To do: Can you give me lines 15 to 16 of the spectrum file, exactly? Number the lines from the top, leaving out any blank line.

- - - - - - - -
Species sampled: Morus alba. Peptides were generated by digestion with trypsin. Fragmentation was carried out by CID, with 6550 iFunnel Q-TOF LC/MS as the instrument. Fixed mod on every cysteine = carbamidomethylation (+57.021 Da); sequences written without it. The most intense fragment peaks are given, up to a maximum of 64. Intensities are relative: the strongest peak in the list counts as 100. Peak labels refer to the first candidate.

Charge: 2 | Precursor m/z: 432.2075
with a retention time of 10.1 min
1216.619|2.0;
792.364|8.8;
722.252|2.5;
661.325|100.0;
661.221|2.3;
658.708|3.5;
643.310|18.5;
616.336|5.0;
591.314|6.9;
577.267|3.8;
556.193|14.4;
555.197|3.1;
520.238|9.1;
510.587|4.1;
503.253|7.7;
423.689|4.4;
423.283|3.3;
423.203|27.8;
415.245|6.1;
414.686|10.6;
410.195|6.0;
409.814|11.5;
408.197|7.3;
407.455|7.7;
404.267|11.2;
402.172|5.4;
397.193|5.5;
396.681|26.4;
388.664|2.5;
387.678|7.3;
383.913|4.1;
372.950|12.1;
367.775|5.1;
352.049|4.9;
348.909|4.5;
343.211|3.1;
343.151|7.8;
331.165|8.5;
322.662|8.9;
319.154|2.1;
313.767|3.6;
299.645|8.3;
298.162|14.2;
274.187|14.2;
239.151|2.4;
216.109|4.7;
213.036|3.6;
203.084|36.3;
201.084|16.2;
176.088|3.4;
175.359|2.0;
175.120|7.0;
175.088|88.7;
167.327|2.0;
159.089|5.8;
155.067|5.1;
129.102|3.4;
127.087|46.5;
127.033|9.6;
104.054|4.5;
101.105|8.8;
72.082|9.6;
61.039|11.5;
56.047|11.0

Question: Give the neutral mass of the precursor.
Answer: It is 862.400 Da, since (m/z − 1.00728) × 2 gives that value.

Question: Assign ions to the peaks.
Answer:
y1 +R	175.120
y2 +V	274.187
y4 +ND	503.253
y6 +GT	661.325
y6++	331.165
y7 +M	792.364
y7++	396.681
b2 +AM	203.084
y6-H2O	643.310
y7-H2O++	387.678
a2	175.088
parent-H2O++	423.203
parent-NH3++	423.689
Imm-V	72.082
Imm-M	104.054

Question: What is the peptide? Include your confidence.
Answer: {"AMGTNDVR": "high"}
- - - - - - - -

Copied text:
555.197|3.1;
520.238|9.1;